“My whole entire life, I was told I’d never amount to anything,” says disgraced figure-skater Tonya Harding, as she narrates her story in “I, Tonya.” “But,” she says, “after the triple-axel, everything changed.” That’s the highest of only a few high points in this documentary-style film of Harding’s career, from her first skating class as a child to her part in the notorious attack on Nancy Kerrigan in 1994, just before the Detroit Nationals.
What part in that attack did Tonya’s then husband Jeff Gillooly (Sebastian Stan) play? Who else was involved? Whom should we believe? For answers — some of them contradictory — see deservedly R-rated “I, Tonya.”
Margot Robbie (she learned to skate for the part) is compelling as Tonya Harding, who never escapes her hard-scrabble, abusive-family origins in Portland, Oregon. “I ain’t never apologized for growing up poor,” she says. “I was a redneck.” Her chain-smoking, hard-drinking and foul-mouthed mother, LaVona — played enthusiastically by Allison Janney — dominates Tonya’s life. “You skated like a graceless bull dyke,” she says, comparing Tonya with her elite ice-princess competitors. Sebastian Stan is Jeff Gillooly, Tonya’s first boyfriend and, later, abusive husband. “He beat the living hell out of me, and I thought it was my fault,” Tonya says. Julianne Nicholson plays Diane Rawlinson, Tonya’s skating coach who fails to refine her talented student.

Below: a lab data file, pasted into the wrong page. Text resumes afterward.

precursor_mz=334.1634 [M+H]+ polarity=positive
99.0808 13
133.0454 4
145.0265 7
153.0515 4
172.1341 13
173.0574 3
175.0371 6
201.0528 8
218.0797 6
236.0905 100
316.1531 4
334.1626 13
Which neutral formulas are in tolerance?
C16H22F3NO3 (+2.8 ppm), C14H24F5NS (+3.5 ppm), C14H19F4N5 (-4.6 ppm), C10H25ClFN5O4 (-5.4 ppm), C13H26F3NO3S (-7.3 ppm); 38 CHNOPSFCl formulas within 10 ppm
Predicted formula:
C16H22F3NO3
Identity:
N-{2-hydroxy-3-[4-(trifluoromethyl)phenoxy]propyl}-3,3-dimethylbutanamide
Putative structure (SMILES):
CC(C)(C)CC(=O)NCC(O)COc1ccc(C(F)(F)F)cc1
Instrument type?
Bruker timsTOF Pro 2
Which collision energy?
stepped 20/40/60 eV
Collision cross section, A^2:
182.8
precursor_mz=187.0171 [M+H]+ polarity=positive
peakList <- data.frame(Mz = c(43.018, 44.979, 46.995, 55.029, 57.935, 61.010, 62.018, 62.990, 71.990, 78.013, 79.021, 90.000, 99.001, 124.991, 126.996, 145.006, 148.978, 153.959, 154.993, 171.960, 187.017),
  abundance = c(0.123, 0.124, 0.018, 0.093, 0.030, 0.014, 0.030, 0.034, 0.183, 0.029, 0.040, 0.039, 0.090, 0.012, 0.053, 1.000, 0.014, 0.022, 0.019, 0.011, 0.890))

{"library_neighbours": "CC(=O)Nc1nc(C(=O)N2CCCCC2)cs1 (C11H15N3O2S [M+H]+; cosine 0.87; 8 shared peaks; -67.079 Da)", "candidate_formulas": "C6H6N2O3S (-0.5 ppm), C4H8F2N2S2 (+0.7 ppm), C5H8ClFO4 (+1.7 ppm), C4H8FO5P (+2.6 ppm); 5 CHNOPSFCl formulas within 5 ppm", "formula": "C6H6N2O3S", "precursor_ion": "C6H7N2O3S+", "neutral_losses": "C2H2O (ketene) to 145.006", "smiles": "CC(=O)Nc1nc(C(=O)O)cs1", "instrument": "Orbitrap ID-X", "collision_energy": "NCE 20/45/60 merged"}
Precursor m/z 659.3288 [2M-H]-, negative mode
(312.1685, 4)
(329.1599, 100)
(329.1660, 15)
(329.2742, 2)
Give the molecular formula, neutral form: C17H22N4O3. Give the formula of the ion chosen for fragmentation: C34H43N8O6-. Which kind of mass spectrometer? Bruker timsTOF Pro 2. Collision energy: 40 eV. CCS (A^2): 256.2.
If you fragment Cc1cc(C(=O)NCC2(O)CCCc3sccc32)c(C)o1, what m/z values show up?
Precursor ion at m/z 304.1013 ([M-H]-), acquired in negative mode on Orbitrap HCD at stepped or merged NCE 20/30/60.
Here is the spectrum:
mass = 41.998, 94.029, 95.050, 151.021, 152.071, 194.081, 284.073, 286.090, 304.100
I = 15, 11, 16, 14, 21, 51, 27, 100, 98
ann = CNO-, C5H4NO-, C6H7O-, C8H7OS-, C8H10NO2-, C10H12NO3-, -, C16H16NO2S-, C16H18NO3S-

Others in the cast include Maizie Smith and Mckenna Grace as young Tonya, Paul Walter Hauser as not-in-touch-with-reality Shawn Eckhardt, and Ricky Russert as hitman Shane Stant. Caitlin Carver is Nancy Kerrigan.
“I, Tonya,” as we read on the screen before its opening credits, is “based on irony-free, wildly contradictory and totally true interviews with Tonya Harding and Jeff Gillooly.” Craig Gillespie directs from Steven Rogers’ script and, with editing by Tatiana S. Riegel, cinematography by Nicolas Karakatsanis, they create an amazing faux-documentary. Robbie, Janney and Stan, as principal characters, speak directly to us in staged interviews, each telling different versions of events, denying responsibility and accusing each other. “You can’t believe anything Jeff says,” says Tonya. They are all unreliable narrators. As Tonya/Robbie says at film’s end: “There’s no such thing as ‘truth.’ Everyone has their own truth.”
Rated R for pervasive language, violence, sex and nudity, “I, Tonya” runs 121 minutes. It’s Tonya’s story and, I’d add, a story about the reality and power of social class differences in America. LaVona gets it right when she says of the figure-skating world, “Tonya doesn’t fit in; she stands out.”
“I, Tonya’s” tough story,
Class struggles and family —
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